FROM a little spark may burst a flame, as the saying goes. For Spark Systems, that is exactly the point.

Frustrated by the high costs and outdated platforms he had to deal with in foreign exchange trading, the firm’s co-founder and chief executive officer Wong Joo Seng set out to spark a change in 2016.

“A lot of incumbents in the marketplace are very big names, but they have very old systems and they are definitely much more expensive,” he said in an interview with The Business Times. “Spark was designed to compete in this space and to build cheaper, better, faster products.”

The entrepreneur was previously founding chief executive at a financial services firm, where for every dollar he earned from trading, 40 cents was spent on exchange transaction costs.

Cost, therefore, is one of the arenas where Spark competes. The firm charges US$2 for every US$1 million worth of trades on its platforms, compared to the US$3 to US$8 its competitors levy.

MAS’s support

Another arena is technology. Spark’s platforms have artificial intelligence capabilities built into them, which allow traders to buy and sell at opportune times based on the algorithm’s suggestions, said Mr Wong.

But the eventual goal, he added, is to help develop a locally bred foreign exchange marketplace, a move wholly supported by a “very determined” Monetary Authority of Singapore (MAS).

Currently, the matching of trades takes place in London, New York and Tokyo, where the trading and pricing engines are located.

That means that for a Singapore trader, routing an order to Tokyo – the nearest trading centre – will take 70 milliseconds, while London or New York spans 180 milliseconds.

A round trip, therefore, can take anywhere from 140 to 360 milliseconds, which is too slow, Mr Wong said.

“When markets are nervous because there’s been an outbreak of news, it’s important to get that fast access to market, but when you attempt to buy or sell, it gets rejected.”

This is in spite of the fact that Singapore is the world’s third largest foreign exchange trading centre, with average trading volume rising to about US$522 billion in June, up from US$495 billion in June 2018, according to MAS data.

If there were to be a Singapore-based marketplace, the latency could drop to 1 millisecond.

“That is a magnitude improvement that you cannot get just by writing a more efficient programme,” said Mr Wong. “You must have the servers here.”

And the idea seems to be bearing fruit. Last month, JPMorgan announced plans to establish an electronic foreign exchange trading and pricing engine in Singapore by 2020, with support from MAS, adding to its existing platforms in London, New York and Tokyo.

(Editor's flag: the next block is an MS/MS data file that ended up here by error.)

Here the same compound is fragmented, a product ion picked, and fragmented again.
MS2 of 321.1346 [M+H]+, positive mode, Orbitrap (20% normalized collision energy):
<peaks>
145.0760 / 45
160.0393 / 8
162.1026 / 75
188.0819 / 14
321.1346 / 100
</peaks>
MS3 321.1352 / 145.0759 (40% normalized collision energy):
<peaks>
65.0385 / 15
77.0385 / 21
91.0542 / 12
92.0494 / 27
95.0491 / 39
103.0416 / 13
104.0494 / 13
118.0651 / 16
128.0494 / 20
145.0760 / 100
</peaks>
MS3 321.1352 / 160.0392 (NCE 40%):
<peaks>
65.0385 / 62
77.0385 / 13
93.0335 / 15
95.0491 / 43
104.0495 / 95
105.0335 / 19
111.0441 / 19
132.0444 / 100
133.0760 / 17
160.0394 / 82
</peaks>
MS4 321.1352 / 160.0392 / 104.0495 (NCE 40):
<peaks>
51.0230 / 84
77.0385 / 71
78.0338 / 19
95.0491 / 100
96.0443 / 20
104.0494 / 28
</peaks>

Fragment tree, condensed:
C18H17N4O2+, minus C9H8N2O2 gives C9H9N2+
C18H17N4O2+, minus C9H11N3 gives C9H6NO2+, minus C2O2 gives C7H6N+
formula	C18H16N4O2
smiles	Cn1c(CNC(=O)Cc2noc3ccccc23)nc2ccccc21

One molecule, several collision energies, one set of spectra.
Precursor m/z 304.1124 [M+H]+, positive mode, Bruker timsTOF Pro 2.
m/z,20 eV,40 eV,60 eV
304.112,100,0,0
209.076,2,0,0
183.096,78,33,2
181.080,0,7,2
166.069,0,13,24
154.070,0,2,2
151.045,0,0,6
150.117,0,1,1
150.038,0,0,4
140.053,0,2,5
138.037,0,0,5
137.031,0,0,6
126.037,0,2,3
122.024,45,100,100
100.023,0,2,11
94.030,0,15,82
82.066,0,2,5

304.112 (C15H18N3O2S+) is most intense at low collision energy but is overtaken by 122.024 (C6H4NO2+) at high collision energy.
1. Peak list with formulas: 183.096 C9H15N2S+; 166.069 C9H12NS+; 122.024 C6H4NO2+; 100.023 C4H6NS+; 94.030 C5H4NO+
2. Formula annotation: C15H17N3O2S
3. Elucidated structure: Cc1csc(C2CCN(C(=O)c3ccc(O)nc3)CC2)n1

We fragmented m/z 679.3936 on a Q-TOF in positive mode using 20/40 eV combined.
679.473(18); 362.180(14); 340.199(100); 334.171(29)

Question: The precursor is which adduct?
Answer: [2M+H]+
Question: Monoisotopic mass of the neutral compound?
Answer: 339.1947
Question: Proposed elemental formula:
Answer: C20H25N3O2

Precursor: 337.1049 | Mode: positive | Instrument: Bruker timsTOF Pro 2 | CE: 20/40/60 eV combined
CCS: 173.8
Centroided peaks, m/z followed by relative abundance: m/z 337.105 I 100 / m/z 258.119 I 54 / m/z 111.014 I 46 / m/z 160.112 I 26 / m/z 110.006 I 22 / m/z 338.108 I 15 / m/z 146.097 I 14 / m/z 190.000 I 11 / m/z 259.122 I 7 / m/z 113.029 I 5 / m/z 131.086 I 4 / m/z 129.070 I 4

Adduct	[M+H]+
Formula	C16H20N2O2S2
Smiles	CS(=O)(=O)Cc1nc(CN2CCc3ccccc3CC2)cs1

The bank joins other major financial institutions, including Standard Chartered, UBS and Citigroup in revealing plans to site their engines here.

Spark, meanwhile, stands to benefit from the establishment of a homegrown foreign exchange marketplace. The firm has seen its revenue double year on year since the debut of its platform in 2017, with revenue on track to exceed US$1 million this year.

Daily trading volumes, meanwhile, stand at about US$2.5 billion, a third of the US$7.5 billion a day required to break even.

At current growth, the 37-employee firm expects to break even in two to three years, Mr Wong said.

To get there, the firm is in the process of raising US$10 million at a US$70 million valuation, which Mr Wong expects to close in two to three months.

Spark was sparked into existence almost by accident. Fresh off the majority acquisition of his second firm – Spark is his third company – in 2016 by Alibaba’s Ant Financial, Mr Wong received an offer he “could not refuse” from the venture capital arm of hedge fund Dymon Asia.

‘Ideal’ arrangement

Dymon was not only willing to fund his platform, it agreed to trade on his platform as well.

This was ideal, said Mr Wong, who is also a partner at Vickers Venture Partners, because “in the space of startups, there’s two major points of risk – whether you can get investors to fund it, and will anybody use it?”

The fact that Dymon was able to do both was a “brilliant opportunity and a huge leg-up”, he noted. A subsequent grant from MAS in the same year provided a further boost.

Of course, the threat of competition remains. What’s to stop the incumbents from doing what he’s doing? Nothing, Mr Wong said.

“There’s no guarantee that after you raise and spend millions, that you will actually have a successful platform. But we believe we can do it.”

 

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